Prior to any drill in our building, we receive a group email letting us know what type and when so that we may prepare our students and ourselves. We have had a few real situations in the past, and in those times, we usually know what is going on. Our Friday lockdown, however, was quite unexpected.
"Teachers and students," came the announcement from one of our Vice-Principals, "please move into lockdown position. This is not a drill. I repeat, this is not a drill."
I have worked with this VP for years, and I have never heard such urgency in his voice. I started pulling desks aside and rushed my students into the safe zone of the classroom. I was feeling quite a bit of anxiety and felt like the kids were moving in slow motion.
As they finished getting situated, I locked the door and sat on my feet by the door, ready to pounce at any moment. I was concerned about freaking out in front of my students from not knowing what was going on. I wanted to keep them calm, but I was truly nervous.
Within minutes, we heard two sets of heavy feet sprinting down the hallway, yelling with voices that were unfamiliar to me. Then my door handle was shaken aggressively, and I honestly thought I was going to pee my pants for a second. My head was filled with all sorts of ideas about what was going on (the joy of being an English teacher who reads too much, I suppose), and I did not like any of the simulations running through my mind.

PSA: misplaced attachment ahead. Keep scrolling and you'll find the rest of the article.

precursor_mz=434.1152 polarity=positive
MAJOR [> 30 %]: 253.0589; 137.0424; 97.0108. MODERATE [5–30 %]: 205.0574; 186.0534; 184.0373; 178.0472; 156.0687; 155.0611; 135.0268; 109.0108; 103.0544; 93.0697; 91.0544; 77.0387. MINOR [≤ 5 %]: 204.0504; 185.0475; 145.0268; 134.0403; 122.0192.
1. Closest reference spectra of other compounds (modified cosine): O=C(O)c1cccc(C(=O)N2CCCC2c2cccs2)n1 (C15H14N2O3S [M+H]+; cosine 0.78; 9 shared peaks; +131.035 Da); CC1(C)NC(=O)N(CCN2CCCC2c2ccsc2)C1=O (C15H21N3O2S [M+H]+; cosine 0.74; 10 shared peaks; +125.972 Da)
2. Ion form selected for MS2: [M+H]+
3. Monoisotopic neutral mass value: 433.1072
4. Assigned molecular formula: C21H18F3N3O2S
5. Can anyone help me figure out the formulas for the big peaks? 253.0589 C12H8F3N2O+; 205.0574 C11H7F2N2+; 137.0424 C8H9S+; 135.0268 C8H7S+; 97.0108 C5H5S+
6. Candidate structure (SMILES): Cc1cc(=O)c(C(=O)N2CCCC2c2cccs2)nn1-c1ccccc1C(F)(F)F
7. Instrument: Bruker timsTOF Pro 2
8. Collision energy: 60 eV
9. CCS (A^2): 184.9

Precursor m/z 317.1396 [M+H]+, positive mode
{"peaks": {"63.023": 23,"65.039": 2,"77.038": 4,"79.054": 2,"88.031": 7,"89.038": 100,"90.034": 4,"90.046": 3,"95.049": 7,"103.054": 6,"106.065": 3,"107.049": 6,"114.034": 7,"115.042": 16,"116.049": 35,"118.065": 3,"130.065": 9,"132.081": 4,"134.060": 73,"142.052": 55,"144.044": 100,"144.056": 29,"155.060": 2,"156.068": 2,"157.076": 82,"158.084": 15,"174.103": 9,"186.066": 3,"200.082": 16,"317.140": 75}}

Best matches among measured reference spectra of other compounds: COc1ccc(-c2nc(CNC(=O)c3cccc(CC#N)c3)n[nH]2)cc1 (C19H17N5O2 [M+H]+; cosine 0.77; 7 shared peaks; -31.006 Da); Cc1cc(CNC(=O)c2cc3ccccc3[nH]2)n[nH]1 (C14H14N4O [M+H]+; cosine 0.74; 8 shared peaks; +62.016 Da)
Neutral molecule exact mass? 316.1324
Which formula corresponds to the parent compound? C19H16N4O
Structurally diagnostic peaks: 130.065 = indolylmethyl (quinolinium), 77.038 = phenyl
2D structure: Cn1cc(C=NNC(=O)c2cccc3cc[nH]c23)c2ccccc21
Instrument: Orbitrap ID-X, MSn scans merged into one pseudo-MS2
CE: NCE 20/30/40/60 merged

I have, half-jokingly, always told my students that in a real-life situation, I would leave them on their own and take care of myself. Fire? See ya. I will be that cloud of at the other end of the hall. Tornado? I am burying myself underneath all of them. Intruder? I'm grabbing the first kid I see.
The moment that door handle jiggled was a bit eye-opening. I realized right then that I would do anything to protect my students. I was fully prepared to take a bullet for them if necessary. And that scares me. But so many of my kids have no one else who would do that for them. I feel this innate drive to take care of all of them, even though it is an impossible feat.
Fortunately, the situation was actually occurring in the neighborhood next to the school, and we were in lockdown as a safety precaution. At no point in time were we actually in danger. I am hoping that any future situations are also outside of the building because I care about these kids too darn much.